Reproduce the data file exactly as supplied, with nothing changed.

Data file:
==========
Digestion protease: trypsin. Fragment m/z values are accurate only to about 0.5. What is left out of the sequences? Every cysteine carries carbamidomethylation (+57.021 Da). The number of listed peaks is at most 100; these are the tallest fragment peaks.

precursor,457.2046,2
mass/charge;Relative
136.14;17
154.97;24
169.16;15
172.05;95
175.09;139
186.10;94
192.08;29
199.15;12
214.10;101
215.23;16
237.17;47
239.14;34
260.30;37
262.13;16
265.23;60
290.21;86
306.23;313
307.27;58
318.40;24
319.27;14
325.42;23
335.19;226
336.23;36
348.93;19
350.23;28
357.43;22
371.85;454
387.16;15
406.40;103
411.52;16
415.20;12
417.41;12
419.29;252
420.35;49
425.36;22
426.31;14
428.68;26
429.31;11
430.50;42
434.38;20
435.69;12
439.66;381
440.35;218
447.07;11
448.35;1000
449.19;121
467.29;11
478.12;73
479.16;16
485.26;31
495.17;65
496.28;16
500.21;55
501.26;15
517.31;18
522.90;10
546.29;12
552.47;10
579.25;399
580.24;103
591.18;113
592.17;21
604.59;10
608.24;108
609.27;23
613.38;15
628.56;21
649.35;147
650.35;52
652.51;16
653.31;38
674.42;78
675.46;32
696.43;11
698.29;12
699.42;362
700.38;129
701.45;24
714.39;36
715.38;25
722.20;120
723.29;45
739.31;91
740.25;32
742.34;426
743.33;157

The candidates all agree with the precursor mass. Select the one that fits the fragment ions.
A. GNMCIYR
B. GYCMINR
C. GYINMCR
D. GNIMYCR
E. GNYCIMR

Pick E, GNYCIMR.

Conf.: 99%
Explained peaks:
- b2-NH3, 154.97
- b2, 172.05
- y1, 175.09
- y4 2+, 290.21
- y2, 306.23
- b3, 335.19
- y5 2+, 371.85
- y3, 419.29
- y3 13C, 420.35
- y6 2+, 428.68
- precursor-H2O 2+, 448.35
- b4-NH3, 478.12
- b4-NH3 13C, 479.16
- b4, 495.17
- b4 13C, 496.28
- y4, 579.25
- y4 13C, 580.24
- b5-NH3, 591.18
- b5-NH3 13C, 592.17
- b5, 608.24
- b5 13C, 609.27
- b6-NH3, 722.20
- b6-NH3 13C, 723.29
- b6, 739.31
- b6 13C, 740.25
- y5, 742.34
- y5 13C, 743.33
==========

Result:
Digestion protease: trypsin. Fragment m/z values are accurate only to about 0.5. What is left out of the sequences? Every cysteine carries carbamidomethylation (+57.021 Da). The number of listed peaks is at most 100; these are the tallest fragment peaks.

precursor,457.2046,2
mass/charge;Relative
136.14;17
154.97;24
169.16;15
172.05;95
175.09;139
186.10;94
192.08;29
199.15;12
214.10;101
215.23;16
237.17;47
239.14;34
260.30;37
262.13;16
265.23;60
290.21;86
306.23;313
307.27;58
318.40;24
319.27;14
325.42;23
335.19;226
336.23;36
348.93;19
350.23;28
357.43;22
371.85;454
387.16;15
406.40;103
411.52;16
415.20;12
417.41;12
419.29;252
420.35;49
425.36;22
426.31;14
428.68;26
429.31;11
430.50;42
434.38;20
435.69;12
439.66;381
440.35;218
447.07;11
448.35;1000
449.19;121
467.29;11
478.12;73
479.16;16
485.26;31
495.17;65
496.28;16
500.21;55
501.26;15
517.31;18
522.90;10
546.29;12
552.47;10
579.25;399
580.24;103
591.18;113
592.17;21
604.59;10
608.24;108
609.27;23
613.38;15
628.56;21
649.35;147
650.35;52
652.51;16
653.31;38
674.42;78
675.46;32
696.43;11
698.29;12
699.42;362
700.38;129
701.45;24
714.39;36
715.38;25
722.20;120
723.29;45
739.31;91
740.25;32
742.34;426
743.33;157

The candidates all agree with the precursor mass. Select the one that fits the fragment ions.
A. GNMCIYR
B. GYCMINR
C. GYINMCR
D. GNIMYCR
E. GNYCIMR

Pick E, GNYCIMR.

Conf.: 99%
Explained peaks:
- b2-NH3, 154.97
- b2, 172.05
- y1, 175.09
- y4 2+, 290.21
- y2, 306.23
- b3, 335.19
- y5 2+, 371.85
- y3, 419.29
- y3 13C, 420.35
- y6 2+, 428.68
- precursor-H2O 2+, 448.35
- b4-NH3, 478.12
- b4-NH3 13C, 479.16
- b4, 495.17
- b4 13C, 496.28
- y4, 579.25
- y4 13C, 580.24
- b5-NH3, 591.18
- b5-NH3 13C, 592.17
- b5, 608.24
- b5 13C, 609.27
- b6-NH3, 722.20
- b6-NH3 13C, 723.29
- b6, 739.31
- b6 13C, 740.25
- y5, 742.34
- y5 13C, 743.33